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The candidate for governor talked largely about changes to education subsidies.
Thursday, October 17, 2013
CHARLOTTESVILLE — Libertarian candidate Robert Sarvis was at the University of Virginia on Thursday to talk education, civil liberties and government regulation.
Sarvis said he wasn’t sure government should subsidize higher education, but if it does, it’s better to subsidize individuals than institutions. He advocates a voucher system, similar to what he advocates for K-12 education.
Sarvis said the current model is outdated and incentivizes raising tuition. Too many students graduate with too much debt, he said.
“We have to move away from the status quo, where we’re subsidizing these institutions that are not doing what they’re supposed to do,” he said.
The subsidies could be dependent on income level — students from poor families would get more — forcing colleges and universities to compete for low and middle-income students.
He called the current system, “a massive subsidy to the wealthy,” since most UVa students are in the top quartile economically.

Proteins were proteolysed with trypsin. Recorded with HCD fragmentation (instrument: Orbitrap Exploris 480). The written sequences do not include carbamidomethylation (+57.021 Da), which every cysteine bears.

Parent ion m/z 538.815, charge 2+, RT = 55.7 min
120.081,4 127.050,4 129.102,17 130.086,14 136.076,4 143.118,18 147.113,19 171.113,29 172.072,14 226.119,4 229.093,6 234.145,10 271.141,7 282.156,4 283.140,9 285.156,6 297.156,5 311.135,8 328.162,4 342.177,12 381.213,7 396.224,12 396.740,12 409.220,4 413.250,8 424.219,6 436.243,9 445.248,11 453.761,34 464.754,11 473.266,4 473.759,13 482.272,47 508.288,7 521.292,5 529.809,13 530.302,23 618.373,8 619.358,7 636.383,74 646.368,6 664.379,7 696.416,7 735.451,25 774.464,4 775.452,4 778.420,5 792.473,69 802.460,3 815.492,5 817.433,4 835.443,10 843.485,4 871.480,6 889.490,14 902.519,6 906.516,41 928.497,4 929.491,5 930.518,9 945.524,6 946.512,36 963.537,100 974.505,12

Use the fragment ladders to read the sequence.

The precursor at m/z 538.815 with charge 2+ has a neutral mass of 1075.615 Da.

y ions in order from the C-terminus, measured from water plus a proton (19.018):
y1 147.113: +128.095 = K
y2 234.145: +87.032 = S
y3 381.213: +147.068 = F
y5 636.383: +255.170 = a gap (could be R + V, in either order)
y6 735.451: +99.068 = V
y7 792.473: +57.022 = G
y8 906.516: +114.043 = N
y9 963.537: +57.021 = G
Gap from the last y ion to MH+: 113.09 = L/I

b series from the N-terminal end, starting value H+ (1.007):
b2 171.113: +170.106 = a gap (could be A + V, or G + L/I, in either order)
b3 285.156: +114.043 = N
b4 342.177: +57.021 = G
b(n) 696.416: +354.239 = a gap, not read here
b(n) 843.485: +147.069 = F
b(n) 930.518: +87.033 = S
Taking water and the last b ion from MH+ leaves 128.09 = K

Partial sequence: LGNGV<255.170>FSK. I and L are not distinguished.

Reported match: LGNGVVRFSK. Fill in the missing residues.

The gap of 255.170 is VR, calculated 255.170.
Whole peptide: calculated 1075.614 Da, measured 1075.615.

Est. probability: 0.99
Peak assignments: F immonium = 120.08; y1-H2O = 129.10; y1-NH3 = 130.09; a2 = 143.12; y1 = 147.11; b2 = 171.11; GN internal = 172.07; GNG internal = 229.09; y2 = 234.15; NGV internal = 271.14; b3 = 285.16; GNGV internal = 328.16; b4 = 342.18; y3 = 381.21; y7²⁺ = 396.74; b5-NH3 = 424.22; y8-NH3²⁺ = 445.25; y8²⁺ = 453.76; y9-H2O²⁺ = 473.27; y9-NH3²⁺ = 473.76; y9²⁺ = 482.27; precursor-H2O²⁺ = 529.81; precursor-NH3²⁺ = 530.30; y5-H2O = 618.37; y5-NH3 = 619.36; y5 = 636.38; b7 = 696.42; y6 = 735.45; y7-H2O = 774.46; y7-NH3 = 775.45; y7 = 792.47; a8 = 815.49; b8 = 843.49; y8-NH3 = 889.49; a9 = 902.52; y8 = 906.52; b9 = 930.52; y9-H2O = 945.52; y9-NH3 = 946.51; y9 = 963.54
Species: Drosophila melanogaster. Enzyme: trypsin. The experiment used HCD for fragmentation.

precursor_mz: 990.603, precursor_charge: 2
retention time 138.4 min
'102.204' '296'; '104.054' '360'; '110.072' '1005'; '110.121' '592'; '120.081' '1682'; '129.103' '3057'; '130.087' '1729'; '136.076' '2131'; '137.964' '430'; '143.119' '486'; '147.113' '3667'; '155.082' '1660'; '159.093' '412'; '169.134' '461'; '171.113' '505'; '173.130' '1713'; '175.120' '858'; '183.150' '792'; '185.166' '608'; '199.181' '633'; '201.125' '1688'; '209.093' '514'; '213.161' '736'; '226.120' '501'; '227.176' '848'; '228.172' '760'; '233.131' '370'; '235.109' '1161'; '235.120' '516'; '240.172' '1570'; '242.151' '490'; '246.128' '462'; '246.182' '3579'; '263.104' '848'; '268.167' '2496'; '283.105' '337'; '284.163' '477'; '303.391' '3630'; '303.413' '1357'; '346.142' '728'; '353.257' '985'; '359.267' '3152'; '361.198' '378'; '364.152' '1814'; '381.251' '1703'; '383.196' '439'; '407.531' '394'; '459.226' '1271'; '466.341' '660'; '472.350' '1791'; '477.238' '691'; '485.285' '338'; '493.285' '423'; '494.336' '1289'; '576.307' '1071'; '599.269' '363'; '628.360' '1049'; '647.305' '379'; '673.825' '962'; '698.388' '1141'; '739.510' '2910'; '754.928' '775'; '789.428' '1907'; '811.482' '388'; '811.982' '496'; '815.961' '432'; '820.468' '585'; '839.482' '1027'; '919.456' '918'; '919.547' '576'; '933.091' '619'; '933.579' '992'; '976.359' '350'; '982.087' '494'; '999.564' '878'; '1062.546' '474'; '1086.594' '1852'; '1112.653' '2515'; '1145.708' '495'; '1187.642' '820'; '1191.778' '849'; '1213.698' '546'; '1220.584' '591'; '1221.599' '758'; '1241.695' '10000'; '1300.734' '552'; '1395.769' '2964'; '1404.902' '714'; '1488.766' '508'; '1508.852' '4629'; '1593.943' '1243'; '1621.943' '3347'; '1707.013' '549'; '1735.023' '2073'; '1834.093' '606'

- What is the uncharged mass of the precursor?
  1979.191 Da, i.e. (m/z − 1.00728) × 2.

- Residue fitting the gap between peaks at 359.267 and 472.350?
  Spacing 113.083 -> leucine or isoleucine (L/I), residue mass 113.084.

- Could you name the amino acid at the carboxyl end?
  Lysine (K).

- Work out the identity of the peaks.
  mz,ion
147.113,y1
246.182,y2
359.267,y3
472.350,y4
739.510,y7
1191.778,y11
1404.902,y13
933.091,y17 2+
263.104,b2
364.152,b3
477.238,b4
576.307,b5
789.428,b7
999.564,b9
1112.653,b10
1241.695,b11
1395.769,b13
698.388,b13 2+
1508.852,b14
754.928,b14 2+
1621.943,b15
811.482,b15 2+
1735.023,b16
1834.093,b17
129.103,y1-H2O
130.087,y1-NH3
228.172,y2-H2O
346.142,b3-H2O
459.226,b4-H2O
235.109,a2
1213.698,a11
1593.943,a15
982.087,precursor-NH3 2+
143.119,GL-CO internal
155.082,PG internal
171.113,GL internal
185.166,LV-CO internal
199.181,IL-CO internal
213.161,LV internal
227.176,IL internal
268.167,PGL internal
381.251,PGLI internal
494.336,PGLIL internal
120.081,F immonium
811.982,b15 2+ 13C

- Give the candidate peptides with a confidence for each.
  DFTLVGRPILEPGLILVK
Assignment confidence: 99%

Sarvis also said he favors ending the war on drugs, which he believes has led to a creeping trend of police militarization and loss of civil liberties.
“So many complaints about the war on terror — a lot of search and seizure type Fourth Amendment losses — a lot of those started with the drug war,” he said. “And it just goes along a spectrum.”
Sarvis fleshed out some of the key issues for his campaign as well, including a huge reduction — or even elimination — of the income tax in return for a broader sales tax. He emphasized the need to get rid of regulations that keep entrepreneurs from going into business, such as law against direct car sales by a manufacturer.
Sarvis has not been invited to the Oct. 24 gubernatorial debate at Virginia Tech because his poll numbers, by some accounts, have dropped below 10 percent.
He pulled a crowd of about 50 people into the Newcomb Hall Theater, mostly students. Supporters said they believe if the public shows enough support for the Libertarian Party, it could eventually gain major party status.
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